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Statistical analysis

Statistical analysis was performed using SPSS software version 21 J for Windows (SPSS, Chicago, Illinois, United States). Mean and median values were compared using a Student’s t-test and a Mann-Whitney U test, respectively. Comparisons of the prevalence of WOS between the two groups were made using a Fisher exact test. A Spearman rank correlation coefficient was used to determine the correlation between two parameters. P < 0.05 was considered statistically significant.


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Results

Among the patients who underwent colonoscopy between February 2015 and January 2016, 149 consented to participate in this study. After the exclusion of two patients who withdrew their informed consent and 54 patients who did not have any National Institute for Health and Clinical Excellence (NICE) Type 1 lesions, there remained 93 patients with NICE Type 1 lesions, which were the target lesions. Fifty-two patients with WOS-positive colorectal hyperplastic polyps and 41 patients with WOS-negative colorectal hyperplastic polyps were examined in this study. After excluding seven patients with hyperplastic epithelium, one with adenoma, and 14 with inflammation (according to the histopathological diagnoses), 30 of the 52 WOS-positive patients were included in the analyses. After excluding four patients with hyperplastic epithelium, two with adenoma, and five with inflammation, 30 of the 41 WOS-negative patients were included in the analyses ([Fig. 4]).

Zoom Image
Fig. 4 Flow diagram of patient enrollment. NICE, narrow-band imaging international colorectal endoscopic; WOS, white opaque substance.

[Table 1] shows the clinicopathologic characteristics of the patients with colorectal hyperplastic polyps in the WOS-positive and WOS-negative groups. No statistically significant differences were observed regarding sex, age, polyp diameter, lesion site, macroscopic morphology, or histological type.

Table 1

Patient characteristics and clinicopathologic characteristics of colorectal hyperplastic polyps.

WOS-positive group (n = 30)

WOS-negative group (n = 30)

P value

Sex

  • Male/female

18/12

21/9

0.589[1]

Age (mean ± SD), years

64 ± 10.1

64 ± 9.0

0.830[2]

Neoplasm diameter (mean ± SD), mm

4.0 ± 2.7

3.9 ± 2.5

0.844[2]

Lesion site

  • Colon/rectum

9/21

14/16

0.288[1]

Macroscopic morphology

  • Is/Isp

29/1

29/1

1.000[1]

Histological type

  • Microvesicular type

23

19

0.399[1]

  • Goblet cell-rich type

4

11

0.072[1]

  • Mucin-poor type

3

0

0.237[1]

WOS, white opaque substance; SD, standard deviation; Is, sessile type; Isp, semipedunculated type.

1 Fisher exact test.


2 Student’s t-test.


When immunostaining with anti-adipophilin antibody was performed in the WOS-positive and WOS-negative groups, all patients were positive for adipophilin in epithelial cells ([Table 2]). When we carefully compared the histological findings of the immunostained specimens with the magnified endoscopic findings, we noticed the following association between WOS-positivity in the endoscopic findings and the density of the adipophilin-positive lipid droplets in the immunostained specimens. In the WOS-negative group, although epithelial cells of colorectal hyperplastic polyps contained adipophilin-positive lipid droplets, the density of the droplets tended to be lower. The WOS-positive group showed a higher density of adipophilin-positive lipid droplets in the epithelial cells of colorectal hyperplastic polyps ([Fig. 5]).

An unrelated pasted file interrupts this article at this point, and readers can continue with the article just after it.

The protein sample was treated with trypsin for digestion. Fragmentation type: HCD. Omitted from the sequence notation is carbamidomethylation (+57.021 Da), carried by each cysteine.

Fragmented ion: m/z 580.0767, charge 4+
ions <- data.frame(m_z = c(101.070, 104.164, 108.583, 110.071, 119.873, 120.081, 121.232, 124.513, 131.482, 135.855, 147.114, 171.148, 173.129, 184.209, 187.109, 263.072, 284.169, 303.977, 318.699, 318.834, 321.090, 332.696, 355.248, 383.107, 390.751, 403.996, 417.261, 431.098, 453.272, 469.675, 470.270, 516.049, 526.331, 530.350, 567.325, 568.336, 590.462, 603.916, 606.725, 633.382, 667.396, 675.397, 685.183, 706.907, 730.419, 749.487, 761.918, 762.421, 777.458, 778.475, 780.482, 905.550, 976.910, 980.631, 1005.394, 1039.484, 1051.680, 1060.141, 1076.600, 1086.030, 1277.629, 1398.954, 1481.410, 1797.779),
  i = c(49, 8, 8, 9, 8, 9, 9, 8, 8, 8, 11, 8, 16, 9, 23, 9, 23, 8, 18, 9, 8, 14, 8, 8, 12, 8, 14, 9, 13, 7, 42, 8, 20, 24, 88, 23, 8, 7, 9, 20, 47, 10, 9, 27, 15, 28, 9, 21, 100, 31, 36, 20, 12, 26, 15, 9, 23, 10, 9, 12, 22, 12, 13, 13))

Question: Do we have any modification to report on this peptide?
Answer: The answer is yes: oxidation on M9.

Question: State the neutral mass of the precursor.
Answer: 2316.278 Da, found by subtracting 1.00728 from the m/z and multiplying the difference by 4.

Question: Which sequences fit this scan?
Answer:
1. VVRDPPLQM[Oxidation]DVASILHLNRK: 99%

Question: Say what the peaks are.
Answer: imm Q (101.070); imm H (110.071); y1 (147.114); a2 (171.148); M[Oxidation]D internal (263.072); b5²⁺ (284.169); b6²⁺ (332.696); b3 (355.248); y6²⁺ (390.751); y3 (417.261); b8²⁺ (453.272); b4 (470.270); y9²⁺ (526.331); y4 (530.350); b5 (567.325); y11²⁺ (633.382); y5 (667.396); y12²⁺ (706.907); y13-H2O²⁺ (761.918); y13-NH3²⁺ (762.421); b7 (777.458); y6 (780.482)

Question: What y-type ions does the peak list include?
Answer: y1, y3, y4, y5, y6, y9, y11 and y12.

Table 2

Immunohistochemical expression of adipophilin according to the presence of WOS identified by ME with NBI.

Adipophilin

Positive

Negative

WOS

Positive (n = 30)

30/30 (100 %)

0/30 (0 %)

Negative (n = 30)

30/30 (100 %)

0/30 (0 %)

ME, magnifying endoscopy; NBI, narrow-band imaging;
WOS, white opaque substance. P = 1.00, Fisher exact test.

Zoom Image
Fig. 5 Histopathological findings of biopsy specimens (immunohistological staining with anti-adipophilin antibody as the primary antibody). a White opaque substance (WOS)-negative colorectal hyperplastic polyp and b WOS-positive colorectal hyperplastic polyp. a Although the epithelial cells of the WOS-negative colorectal hyperplastic polyp contained adipophilin-positive lipid droplets, the density of the droplets tended to be low. b In epithelial cells of the WOS-positive colorectal hyperplastic polyp, the density of adipophilin-positive lipid droplets tended to be high.

The adipophilin-positive area in the epithelial cells of colorectal hyperplastic polyps had a median value of 275 µm2 (range 92–548 µm2) in the WOS-positive group and 50 µm2 (range 12–142 µm2) in the WOS-negative group ([Fig. 6]). The adipophilin-positive area in the epithelial cells of colorectal hyperplastic polyps was significantly larger in the WOS-positive group than in the WOS-negative group (P  < 0.001).

Zoom Image
Fig. 6 Adipophilin-positive area in the epithelial cells of colorectal hyperplastic polyps in the white opaque substance (WOS)-positive and WOS-negative groups. The median adipophilin-positive area (range) in the epithelial cells of colorectal hyperplastic polyps was 275 µm2 (92–548 µm2) in the WOS-positive group and 50 µm2 (12–142 µm2) in the WOS-negative group. The adipophilin-positive area in the epithelium of colorectal hyperplastic polyps was significantly larger in the WOS-positive group than in the WOS-negative group (P < 0.001, using Mann-Whitney U tests).

The WOS grading scale was strongly and positively correlated with the adipophilin-positive area in the epithelial cells of colorectal hyperplastic polyps (Spearman rank correlation coefficient: 0.816) ([Fig. 7]).

Zoom Image
Fig. 7 Correlation between the white opaque substance (WOS) grading scale and the adipophilin-positive area in the epithelial cells of colorectal hyperplastic polyps. The WOS grading scale was strongly and positively correlated with the adipophilin-positive area in the epithelial cells of colorectal hyperplastic polyps (Spearman rank correlation coefficient: 0.816).